There’s a skeleton of a giant swan boat matter-of-factly sitting in the centre of a room, spitfire wings jutting out of the walls, a ten-foot dolly looming in the corner surveying the visitors with a menacing eye. Welcome to Story Teller at Somerset House.
Tim Walker doesn’t do things by halves and the exhibition shouts his message loud and clear as visitors enter off the austere quad of Somerset House. A pair of airplane wings slice through the airily-lit space and initiate the viewer into the narrative style of the show, reflecting his own fashion photography. A second room continues with the fantastical offerings and another of Walker’s props, the star of his 2010 photograph ‘Fantasia on a Nautical Theme’ sailing into the centre of the space and providing the first point of orbit for visitors to look over the extensive collection of Walker’s arresting images.
The work in the exhibition evokes the that of visionary French fashion photographer Jean-Paul Goode. Walker’s photographs, stacked in crates and padded with hay, allude to Goode’s work of the late 90s and continuing his narrative of animated toys. There is also an interesting insight into the process of the photographer putting his sprawling narratives into use, with film footage of his shoot with the Monty Python members and their antics in his studio in London.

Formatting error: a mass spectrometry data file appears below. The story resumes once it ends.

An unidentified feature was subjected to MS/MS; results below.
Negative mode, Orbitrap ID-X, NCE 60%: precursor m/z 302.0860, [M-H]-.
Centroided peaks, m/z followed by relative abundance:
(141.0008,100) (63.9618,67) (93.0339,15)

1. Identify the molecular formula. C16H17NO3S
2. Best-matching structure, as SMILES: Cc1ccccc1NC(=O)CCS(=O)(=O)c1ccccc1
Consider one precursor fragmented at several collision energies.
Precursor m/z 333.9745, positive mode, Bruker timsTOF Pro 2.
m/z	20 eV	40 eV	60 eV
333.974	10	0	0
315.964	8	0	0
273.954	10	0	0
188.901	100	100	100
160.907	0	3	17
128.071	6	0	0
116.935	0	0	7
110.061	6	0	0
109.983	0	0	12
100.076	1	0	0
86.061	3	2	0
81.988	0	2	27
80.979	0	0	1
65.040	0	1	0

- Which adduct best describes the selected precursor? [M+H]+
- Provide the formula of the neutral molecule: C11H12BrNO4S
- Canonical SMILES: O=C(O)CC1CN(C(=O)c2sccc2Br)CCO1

Images like ‘Vivienne Westwood in Coral Tiara with Roses’ (2009) are immediately striking, teamed with more playful series like ‘John Cleese, Michael Palin, Terry Gilliam, Eric Idle, and Terry Jones pipe-dream in London’ as part of the recent editorial for Vanity Fair. The collected images and props outline the light-hearted and explorative nature of the photographer himself roaming within extrapolated universes. They can also be seen in his collaborative works with the BBC, like ‘The Lost explorer’ (2010) and the resulting book written in collaboration with Patrick McGrath, a foray into the world seen by a child on her own imaginary adventures, plucked from the memory of Walker himself.
Today Somerset House also sees the opening of ‘Valentino. Master of Couture’ the vast collection of the renowned Italian designer’s garments, as well as Tate Modern’s major photography retrospective of the work of William Klein and Daido Moriyama (open until 20th January 2013). It’s a challenge it lives up to by holding its own with some inventive curation and the sheer strength of the work it encompasses, spanning the career of one of the most influential image makers working today.